To wrap up THING WEEK here at Confusion Central, I have a small collection of screencaps that are from my favorite scenes in John Carpenter’s The Thing (1982). These are scenes and moments that I really enjoy, or that create a specific mood, or give a little insight into the characters. As with the previous two posts, there be SPOILERS AHEAD.
The Norwegians arrive at Outpost 31:
Chasing what appears to be an Alaskan Malamute, two Norwegians descend in their helicopter on a US research base in the Antarctic, guns blazing. One shoots Bennings (Peter Maloney) in the leg, grazing him; the other accidentally drops a thermite charge, destroying the helicopter and blowing himself up. The gunman gives the bewildered Americans a warning in (broken) Norwegian: “Se til helvete og kom dere vekk. Det er ikke en bikkje, det er en slags ting! Det imiterer en bikkje, det er ikke virkelig! Kom dere vekk idioter!” Translated to English, he’s saying, “Get the hell out of here. That’s not a dog, it’s some sort of thing! It’s imitating a dog, it isn’t real! Get away, you idiots!” As he advances on the US camp, he is killed by Garry (Donald Moffat), base commander, and the Americans are left to make sense of what just happened.
This opening gives us a small hint to how the film will end – with two men, with fire, and with no hope of survival.
This might seem like an unusual image to include in a discussion on The Thing, but the introduction of Nauls in the film is one of my favorite little moments. Carpenter’s roving camera tracks in front of a pair of roller skates, coming down a hallway flanked with boxes and containers. The shot then reverses, and we see the man on the skates, Nauls (T.K. Carter), from behind as he looks into the recreation room where the men have brought the dead Norwegian gunman. It’s a dynamic introduction to a character that ends up lasting quite a bit longer than most people would probably predict, since Nauls isn’t given much as a character until much later in the film. It’s all part of how The Thing keeps us guessing who the survivors will and won’t be.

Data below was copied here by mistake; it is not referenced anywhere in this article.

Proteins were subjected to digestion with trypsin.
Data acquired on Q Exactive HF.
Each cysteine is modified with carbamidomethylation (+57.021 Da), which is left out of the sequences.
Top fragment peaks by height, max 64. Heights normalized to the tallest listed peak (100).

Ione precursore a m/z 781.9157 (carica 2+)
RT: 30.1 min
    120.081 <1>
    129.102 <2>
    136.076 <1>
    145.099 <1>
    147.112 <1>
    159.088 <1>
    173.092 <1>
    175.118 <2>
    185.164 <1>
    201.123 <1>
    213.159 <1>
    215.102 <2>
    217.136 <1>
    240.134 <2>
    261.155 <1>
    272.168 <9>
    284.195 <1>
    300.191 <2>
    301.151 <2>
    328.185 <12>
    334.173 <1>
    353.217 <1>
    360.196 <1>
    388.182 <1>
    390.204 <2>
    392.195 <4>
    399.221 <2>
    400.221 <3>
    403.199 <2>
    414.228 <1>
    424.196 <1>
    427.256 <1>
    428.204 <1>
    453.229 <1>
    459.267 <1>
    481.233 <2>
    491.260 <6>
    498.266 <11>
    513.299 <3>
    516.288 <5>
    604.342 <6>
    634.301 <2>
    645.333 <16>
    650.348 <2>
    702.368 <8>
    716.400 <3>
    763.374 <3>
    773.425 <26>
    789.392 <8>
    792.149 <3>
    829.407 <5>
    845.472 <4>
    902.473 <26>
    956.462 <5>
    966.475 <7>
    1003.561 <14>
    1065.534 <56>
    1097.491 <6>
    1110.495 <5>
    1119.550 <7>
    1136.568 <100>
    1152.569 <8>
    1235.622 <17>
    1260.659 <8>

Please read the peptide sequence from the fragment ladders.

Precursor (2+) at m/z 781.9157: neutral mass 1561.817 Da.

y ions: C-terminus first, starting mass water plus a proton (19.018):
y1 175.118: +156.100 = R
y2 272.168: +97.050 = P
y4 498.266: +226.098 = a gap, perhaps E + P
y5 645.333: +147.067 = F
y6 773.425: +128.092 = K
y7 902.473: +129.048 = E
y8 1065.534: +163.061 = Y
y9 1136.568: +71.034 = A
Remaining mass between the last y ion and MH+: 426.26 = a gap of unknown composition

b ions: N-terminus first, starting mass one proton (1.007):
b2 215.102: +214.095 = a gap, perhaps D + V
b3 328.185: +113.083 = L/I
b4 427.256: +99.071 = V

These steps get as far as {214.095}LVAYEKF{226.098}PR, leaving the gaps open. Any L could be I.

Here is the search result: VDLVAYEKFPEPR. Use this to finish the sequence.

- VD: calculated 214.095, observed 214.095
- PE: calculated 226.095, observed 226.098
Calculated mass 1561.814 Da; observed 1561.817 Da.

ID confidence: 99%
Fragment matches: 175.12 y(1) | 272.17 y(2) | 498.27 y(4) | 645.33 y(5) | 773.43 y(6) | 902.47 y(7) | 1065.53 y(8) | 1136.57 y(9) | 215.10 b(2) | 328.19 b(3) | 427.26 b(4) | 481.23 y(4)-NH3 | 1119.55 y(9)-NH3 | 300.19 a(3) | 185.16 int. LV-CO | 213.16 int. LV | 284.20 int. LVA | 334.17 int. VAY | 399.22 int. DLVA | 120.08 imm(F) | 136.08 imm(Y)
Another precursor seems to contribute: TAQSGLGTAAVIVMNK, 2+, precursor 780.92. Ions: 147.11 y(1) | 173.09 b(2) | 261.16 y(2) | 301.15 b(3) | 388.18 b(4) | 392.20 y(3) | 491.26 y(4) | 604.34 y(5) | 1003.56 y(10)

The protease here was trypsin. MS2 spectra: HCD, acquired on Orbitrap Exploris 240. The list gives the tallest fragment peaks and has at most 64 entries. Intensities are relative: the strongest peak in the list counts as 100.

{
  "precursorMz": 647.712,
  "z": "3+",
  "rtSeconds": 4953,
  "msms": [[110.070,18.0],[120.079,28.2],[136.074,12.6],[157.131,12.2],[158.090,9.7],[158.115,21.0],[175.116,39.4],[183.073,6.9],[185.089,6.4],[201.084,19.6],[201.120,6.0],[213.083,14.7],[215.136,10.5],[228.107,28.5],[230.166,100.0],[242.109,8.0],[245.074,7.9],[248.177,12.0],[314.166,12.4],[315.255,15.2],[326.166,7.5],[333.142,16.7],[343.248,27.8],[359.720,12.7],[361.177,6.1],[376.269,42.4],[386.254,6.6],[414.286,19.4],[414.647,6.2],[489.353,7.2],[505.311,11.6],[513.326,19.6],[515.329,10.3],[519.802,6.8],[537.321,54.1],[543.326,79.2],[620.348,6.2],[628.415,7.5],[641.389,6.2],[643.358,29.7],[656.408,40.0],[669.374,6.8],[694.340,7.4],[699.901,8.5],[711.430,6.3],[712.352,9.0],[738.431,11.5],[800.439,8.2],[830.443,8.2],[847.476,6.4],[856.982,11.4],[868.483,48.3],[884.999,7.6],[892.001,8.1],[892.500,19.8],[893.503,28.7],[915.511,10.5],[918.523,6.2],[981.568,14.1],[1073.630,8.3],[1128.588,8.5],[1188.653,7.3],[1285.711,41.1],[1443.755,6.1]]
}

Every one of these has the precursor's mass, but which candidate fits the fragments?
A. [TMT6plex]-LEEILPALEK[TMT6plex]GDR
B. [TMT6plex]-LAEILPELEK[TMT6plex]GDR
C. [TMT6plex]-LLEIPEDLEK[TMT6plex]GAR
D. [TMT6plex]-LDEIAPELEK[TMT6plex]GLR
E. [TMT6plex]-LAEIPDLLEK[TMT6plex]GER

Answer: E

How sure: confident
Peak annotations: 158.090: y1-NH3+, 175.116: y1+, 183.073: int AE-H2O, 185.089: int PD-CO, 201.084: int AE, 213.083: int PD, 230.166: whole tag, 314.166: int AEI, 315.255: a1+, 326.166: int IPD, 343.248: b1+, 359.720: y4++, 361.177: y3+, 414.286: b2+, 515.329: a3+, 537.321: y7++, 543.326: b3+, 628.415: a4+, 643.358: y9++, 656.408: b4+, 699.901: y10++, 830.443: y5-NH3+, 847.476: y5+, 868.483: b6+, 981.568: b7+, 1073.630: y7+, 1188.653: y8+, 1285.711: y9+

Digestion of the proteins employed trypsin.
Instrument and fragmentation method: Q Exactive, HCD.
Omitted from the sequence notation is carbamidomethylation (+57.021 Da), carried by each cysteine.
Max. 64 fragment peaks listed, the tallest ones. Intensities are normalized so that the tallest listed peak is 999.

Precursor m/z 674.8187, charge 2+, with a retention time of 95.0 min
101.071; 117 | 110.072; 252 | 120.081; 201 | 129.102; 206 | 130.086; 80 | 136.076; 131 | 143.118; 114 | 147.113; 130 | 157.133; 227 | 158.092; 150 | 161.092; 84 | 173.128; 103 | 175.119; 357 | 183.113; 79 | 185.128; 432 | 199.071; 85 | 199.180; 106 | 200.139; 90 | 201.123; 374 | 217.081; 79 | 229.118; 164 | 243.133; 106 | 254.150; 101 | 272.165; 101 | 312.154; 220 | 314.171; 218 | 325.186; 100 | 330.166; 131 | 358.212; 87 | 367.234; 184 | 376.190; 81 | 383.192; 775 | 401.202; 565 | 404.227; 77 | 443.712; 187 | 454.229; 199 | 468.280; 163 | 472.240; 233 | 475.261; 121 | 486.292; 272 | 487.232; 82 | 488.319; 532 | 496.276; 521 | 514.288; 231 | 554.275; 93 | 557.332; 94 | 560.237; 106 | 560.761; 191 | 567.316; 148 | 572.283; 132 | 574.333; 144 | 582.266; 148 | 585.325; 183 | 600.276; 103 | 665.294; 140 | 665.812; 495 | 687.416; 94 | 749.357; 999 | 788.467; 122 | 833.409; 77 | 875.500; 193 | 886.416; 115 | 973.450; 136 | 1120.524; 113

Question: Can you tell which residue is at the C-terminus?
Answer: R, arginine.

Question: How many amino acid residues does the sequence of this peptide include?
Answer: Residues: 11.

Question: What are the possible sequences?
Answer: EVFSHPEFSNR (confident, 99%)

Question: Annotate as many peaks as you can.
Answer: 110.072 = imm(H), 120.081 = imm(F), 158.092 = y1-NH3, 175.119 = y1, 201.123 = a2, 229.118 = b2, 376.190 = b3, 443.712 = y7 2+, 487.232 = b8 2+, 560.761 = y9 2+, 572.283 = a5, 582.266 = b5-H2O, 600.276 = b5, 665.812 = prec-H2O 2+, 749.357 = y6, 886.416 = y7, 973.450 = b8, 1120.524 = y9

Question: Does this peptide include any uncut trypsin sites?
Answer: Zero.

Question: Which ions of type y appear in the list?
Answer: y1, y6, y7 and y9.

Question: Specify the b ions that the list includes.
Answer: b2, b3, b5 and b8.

“It isn’t Bennings!”:
At this point, we’ve seen the alien attack and replicate the camp’s sled dogs, but we haven’t seen it assimilate a human until it takes over Bennings. This is basically when the shit really hits the fan for the other men on the base, because now it’s open season. The initial look on Bennings face evokes terror, but when he opens his mouth and lets out an unholy scream, we know that the terror is ours, not his. There are several moments in the film where we feel that we’re losing control on the situation, and this is one of them.
“You think that thing wanted to be an animal? … No, you don’t understand! That thing wanted to be US!”:
One of the film’s most chilling scenes is when Blair (Wilford Brimley) destroys the radio room, cutting off all communication to the outside world. What seems to be on the surface an insane and incoherent rant on how the “thing” wants to become us is actually entirely accurate – the alien indeed seeks to invade by taking over us completely. Anyhow, you haven’t really lived until you’ve seen the Quaker Oats guy chop up radio equipment with a fire ax.